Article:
Excuse me, but could you please hand me a Trenta double espresso and some eye black?
To say that the opening weekend of the 2023 NCAA men's baseball tournament was "a marathon" is like saying that the Roy family from "Succession" has "trust issues," or that Taylor Swift tickets are "difficult to come by." From noon last Friday until midnight Monday, 64 teams slugged and slid and shocked their way through 101 games, all of which were televised on some sort of ESPN platform, from the cable box to the app to my friends on the set of ESPN Squeeze Play, who managed to cram as many as six games onto one screen so many times that from our couches it felt like we were in a Dr. Strange-powered hardball multiverse.
Now, we get to do it all over again, as the remaining 16 teams throw down in an octagon of super regional sites, beginning this Friday at noon ET with an old school ACC faceoff between Duke and Virginia. But before we start the process of determining this year's Omaha Octet, let's take one more glance into the regionals rearview mirror. Hey ... over there napping by the side of the road ... is that Kris Budden, Matt Schick, Mike Rooney and Chris Burke? No, sorry, my bad, that's the mascots of Arkansas, Clemson, Vandy and Miami, curled up in a fetal position still gripping their single-digit national seeds.
Best sudden Aaron Judge impersonation: Tre Richardson, INF, TCU. Richardson, who transferred to TCU from Baylor, had all of two homers during the Horned Frogs' first 60 games. Then, in the 61st game, he had three knocks, two of which were grand slams, and drove in an NCAA tourney record-tying 11 RBIs while going 5-for-6 at the plate. In TCU's three Fayetteville Regional games, he went 9-for-15 with four homers, 14 RBIs, six runs and only two strikeouts. Continuing with our understatements theme, afterward TCU head coach Kirk Saarloos said, "Tre had a pretty good game." Yeah, coach. So good, he even did a Michael Jordan shrug as he rounded the bases.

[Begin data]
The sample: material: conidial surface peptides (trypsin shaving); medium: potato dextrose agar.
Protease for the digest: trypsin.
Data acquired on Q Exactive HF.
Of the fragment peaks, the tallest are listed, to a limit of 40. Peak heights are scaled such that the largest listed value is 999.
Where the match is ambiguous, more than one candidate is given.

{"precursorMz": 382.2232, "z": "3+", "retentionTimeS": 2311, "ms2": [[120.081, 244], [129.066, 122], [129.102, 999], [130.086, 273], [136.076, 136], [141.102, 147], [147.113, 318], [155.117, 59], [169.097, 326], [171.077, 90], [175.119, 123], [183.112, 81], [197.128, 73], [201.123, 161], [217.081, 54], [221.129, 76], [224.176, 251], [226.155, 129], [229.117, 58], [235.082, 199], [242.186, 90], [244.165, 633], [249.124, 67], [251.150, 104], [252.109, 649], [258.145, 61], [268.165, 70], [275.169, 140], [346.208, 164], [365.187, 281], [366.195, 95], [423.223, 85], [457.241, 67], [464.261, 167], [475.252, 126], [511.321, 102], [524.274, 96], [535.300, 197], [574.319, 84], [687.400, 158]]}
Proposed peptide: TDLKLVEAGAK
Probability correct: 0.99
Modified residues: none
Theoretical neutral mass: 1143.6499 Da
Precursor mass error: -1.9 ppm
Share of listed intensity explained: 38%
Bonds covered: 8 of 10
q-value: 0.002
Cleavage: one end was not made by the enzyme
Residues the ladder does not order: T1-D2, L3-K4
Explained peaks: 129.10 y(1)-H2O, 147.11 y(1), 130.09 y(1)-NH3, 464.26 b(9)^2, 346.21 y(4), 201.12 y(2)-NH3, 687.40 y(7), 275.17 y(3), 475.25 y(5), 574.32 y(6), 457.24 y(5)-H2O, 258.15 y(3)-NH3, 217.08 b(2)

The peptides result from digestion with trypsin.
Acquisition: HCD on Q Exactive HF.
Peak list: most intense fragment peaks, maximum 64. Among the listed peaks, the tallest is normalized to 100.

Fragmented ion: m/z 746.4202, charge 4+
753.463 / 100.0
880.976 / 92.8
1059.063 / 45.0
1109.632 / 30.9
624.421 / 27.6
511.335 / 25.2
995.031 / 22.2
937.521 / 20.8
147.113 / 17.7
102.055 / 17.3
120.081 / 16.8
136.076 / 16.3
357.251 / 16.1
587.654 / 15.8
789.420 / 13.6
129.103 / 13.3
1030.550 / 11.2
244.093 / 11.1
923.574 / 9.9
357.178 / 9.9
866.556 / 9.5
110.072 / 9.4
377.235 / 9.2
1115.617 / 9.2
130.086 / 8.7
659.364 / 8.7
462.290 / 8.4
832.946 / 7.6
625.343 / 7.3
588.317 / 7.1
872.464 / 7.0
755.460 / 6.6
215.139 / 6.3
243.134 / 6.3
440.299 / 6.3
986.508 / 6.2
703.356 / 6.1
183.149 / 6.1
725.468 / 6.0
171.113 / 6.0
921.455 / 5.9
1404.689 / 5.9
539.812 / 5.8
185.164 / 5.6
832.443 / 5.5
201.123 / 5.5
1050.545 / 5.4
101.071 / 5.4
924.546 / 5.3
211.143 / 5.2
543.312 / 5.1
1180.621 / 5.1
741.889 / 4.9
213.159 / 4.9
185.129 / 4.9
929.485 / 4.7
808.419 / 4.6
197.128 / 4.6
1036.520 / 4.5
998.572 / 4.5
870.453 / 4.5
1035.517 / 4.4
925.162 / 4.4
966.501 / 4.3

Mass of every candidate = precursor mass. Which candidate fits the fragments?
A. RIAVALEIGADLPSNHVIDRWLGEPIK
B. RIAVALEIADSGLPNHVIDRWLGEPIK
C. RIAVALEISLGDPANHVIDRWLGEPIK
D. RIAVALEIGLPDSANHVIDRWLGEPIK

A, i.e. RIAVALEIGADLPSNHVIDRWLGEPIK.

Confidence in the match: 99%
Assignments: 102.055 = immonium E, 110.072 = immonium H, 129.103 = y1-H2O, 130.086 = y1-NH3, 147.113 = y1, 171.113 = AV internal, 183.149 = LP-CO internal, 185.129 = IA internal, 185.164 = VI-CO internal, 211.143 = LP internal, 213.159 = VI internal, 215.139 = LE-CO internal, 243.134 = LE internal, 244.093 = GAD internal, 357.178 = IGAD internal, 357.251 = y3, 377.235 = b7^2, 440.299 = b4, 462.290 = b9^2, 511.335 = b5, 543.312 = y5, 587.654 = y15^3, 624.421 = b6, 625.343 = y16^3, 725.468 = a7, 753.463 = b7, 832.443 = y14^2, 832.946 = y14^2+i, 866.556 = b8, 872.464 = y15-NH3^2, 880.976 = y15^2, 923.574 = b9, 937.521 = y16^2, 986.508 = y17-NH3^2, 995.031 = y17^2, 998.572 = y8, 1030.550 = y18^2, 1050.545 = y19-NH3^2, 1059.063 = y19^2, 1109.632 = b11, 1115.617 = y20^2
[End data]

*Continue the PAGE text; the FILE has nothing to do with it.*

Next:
The George Strait "Good News, Bad News" award: Indiana State. The Sycamores are the No. 14 seed and just successfully hosted a four-team regional but for the supers will travel to TCU, one of college baseball's smartest and most intense home crowds. Why? Because of an embarrassment of sports riches in Terre Haute. After hosting the Missouri Valley Conference tournament and a regional in back-to-back weekends, the school and stadium were already thin staffed, but those same people and facilities are preparing to host the Special Olympics Indiana Summer Games, which has eaten up the local workforce and hotel rooms. It will be worth it if ISU can make its second-ever College World Series appearance and first since 1986, played just a week after Sycamore Larry Bird won his third NBA title with the Boston Celtics. TCU fans, feeling for the Sycamores, have rallied to support the cause and Monday night started the hashtag #FrogsforSycs to raise money for Special Olympics Indiana.
Almost 20 donations in less than 30 minutes. Might need to mute us, y'all!— Lupton Drinking Club (@luptonbeers) June 5, 2023
Grateful for everyone jumping on #FrogsForSycs. Link here to keep donating to Indiana Special Olympics. https://t.co/iAzhRqyqz2
Best snatch, stab or grab: Payton Eeles, 2B, Coastal Carolina. The Chanticleers couldn't hold off Duke at home in the Conway Regional, but it wasn't for lack of effort from the guy they call SuperEeles, who made this, ahem, electric near-double play.
B4 | SuperEEles to the rescue. A diving grab by @payteeles prevents a run or more from the Blue Devils.— Coastal Baseball (@CoastalBaseball) June 5, 2023
#8 CCU 0, #17 Duke 6
📈: https://t.co/Xtb4FKv7L1#Relentless | #Selfless#TEALNATION | #CHANTSUP pic.twitter.com/IDOJOhNQFU
Honorable Mention: Richie Sica, CF, Rider. Coastal's weekend never really recovered after starting off behind the eight ball when the No. 10 national seed was upset by Rider in the opener. The 11-10 victory, snapping a 15-game NCAA losing streak that dated back to 1987, was iced by this diving snag from Broncos centerfielder Richie Sica, robbing Caden Bodine's would-be game-winning flare with the bases loaded.
Best Turn-Back-The-Clock Effort: Oral Roberts vs. Oregon. ORU has long been a great baseball school. This is the 29th NCAA tourney appearance for the Golden Eagles and their 21st since 1998. That's a lot. But when they outlasted Dallas Baptist in the sword drill Stillwater Regional final (fellow Vacation Bible School alums know what I'm talking about) it marked just their third regional title and second super regional appearance. That'll happen when you win 21 straight games. The last and only time Oral Roberts made it to the College World Series was 1978, when the school was only 15 years old and Oral Roberts himself was still in charge. ORU won its opener that year vs. North Carolina but was eliminated after losses to powerhouses Arizona State and Miami. Now the Golden Eagles will travel west to Oregon to face the Ducks, who also emerged from a tough road assignment, holding off Vandy and a pesky Xavier squad. The last and only time Oregon went to Omaha? When the Ducks went 0-2 in 1954.